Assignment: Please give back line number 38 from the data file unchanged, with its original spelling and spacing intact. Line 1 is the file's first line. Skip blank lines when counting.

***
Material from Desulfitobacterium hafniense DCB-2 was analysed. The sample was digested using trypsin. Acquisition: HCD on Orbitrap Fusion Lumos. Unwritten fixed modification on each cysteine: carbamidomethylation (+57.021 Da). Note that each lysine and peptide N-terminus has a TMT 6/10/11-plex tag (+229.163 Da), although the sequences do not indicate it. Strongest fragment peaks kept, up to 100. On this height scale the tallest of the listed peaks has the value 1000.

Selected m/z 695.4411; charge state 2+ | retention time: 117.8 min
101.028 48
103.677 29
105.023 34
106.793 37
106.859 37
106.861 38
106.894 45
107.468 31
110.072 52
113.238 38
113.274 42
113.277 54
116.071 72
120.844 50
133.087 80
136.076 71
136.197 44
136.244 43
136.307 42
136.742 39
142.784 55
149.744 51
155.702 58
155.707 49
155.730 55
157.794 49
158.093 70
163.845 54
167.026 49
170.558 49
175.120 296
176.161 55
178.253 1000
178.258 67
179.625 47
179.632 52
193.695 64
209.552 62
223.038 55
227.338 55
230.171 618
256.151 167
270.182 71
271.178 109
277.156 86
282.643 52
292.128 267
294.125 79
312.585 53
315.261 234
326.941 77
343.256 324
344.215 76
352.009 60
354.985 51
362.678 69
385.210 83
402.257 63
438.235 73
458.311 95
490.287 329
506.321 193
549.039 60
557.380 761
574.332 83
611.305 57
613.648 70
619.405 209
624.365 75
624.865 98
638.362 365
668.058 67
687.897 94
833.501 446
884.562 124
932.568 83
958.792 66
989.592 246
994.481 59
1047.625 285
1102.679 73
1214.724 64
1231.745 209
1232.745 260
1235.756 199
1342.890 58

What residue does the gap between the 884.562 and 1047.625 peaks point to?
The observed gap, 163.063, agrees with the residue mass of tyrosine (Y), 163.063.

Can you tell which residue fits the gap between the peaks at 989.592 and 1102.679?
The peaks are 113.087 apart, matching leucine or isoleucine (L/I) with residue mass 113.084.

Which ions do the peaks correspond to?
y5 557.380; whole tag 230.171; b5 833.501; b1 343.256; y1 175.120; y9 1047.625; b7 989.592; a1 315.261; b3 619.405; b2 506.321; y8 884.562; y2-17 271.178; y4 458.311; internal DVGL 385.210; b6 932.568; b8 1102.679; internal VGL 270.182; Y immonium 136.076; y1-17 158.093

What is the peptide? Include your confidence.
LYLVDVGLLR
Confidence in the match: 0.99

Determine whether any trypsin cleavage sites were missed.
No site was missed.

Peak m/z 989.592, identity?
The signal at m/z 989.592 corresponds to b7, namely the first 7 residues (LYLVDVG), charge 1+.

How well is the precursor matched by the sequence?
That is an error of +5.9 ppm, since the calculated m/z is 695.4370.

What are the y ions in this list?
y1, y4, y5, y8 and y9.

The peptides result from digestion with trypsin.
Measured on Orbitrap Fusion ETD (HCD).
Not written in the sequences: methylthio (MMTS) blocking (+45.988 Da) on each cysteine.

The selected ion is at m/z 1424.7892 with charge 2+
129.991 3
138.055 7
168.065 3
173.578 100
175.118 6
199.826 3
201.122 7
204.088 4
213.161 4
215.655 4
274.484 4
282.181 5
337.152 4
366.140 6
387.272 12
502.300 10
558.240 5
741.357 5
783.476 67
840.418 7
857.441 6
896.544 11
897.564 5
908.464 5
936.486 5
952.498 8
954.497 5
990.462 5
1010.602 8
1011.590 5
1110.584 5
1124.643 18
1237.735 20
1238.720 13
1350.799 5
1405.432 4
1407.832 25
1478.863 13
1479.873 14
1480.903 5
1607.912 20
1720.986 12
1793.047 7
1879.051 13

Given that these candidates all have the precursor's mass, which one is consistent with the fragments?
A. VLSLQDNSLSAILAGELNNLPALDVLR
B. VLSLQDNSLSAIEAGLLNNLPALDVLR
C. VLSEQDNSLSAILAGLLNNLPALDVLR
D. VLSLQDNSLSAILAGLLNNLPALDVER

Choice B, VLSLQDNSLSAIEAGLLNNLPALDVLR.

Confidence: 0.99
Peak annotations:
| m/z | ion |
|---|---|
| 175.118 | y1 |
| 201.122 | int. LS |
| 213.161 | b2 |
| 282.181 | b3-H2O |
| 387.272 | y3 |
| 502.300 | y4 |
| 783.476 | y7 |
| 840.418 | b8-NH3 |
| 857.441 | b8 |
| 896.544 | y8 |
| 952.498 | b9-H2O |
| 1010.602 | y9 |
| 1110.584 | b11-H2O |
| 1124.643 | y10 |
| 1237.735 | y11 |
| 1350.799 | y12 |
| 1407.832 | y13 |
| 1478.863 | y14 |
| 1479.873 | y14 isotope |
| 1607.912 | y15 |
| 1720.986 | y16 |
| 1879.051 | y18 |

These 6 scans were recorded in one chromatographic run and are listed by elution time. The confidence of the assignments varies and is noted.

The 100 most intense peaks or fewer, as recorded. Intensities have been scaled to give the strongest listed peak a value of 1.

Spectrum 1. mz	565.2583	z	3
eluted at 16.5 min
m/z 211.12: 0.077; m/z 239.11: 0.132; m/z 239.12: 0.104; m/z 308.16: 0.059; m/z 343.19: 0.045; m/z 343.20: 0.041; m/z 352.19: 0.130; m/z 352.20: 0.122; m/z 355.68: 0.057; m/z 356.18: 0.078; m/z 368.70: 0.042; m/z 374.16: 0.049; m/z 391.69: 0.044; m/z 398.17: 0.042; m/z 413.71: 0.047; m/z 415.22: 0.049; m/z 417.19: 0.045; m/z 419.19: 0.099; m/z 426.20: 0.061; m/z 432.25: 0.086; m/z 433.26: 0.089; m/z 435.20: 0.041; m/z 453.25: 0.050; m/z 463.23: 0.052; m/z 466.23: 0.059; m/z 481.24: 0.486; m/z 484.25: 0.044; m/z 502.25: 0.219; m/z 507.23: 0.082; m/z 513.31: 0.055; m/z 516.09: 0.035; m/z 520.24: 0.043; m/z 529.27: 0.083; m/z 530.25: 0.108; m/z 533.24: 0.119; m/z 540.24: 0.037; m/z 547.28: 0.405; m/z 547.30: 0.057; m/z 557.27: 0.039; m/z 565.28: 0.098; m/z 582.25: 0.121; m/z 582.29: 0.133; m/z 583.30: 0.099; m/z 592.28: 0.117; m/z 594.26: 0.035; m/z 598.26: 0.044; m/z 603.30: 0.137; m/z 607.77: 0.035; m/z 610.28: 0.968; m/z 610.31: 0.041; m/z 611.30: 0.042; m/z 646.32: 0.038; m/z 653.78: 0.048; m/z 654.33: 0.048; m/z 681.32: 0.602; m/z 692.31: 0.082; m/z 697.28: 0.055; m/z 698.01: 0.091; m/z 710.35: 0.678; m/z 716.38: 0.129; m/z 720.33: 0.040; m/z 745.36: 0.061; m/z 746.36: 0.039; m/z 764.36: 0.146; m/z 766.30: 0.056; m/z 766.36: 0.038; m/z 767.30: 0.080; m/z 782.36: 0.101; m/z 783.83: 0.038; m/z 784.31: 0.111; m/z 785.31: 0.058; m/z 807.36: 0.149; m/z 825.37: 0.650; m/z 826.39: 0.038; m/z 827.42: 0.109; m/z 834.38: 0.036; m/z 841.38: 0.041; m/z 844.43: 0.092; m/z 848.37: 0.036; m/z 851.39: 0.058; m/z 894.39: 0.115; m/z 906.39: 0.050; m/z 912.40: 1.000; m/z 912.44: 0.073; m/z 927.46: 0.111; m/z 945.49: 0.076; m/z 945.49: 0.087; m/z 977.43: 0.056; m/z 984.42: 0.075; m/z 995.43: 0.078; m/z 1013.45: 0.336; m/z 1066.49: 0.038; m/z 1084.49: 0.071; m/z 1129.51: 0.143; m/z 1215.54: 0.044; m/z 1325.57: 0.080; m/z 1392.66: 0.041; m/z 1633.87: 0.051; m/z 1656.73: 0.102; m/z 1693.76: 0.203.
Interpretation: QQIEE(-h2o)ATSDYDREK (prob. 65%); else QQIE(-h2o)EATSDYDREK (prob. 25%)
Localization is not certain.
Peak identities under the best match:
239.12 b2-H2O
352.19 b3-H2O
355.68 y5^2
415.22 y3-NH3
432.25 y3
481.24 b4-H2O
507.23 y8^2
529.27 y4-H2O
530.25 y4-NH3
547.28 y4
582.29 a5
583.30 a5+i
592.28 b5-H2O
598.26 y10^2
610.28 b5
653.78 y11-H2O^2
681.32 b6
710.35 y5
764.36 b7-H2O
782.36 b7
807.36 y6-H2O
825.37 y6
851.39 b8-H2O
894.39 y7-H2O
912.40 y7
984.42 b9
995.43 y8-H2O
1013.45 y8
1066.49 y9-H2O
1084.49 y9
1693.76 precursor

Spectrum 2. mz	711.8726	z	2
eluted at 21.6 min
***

179.632 52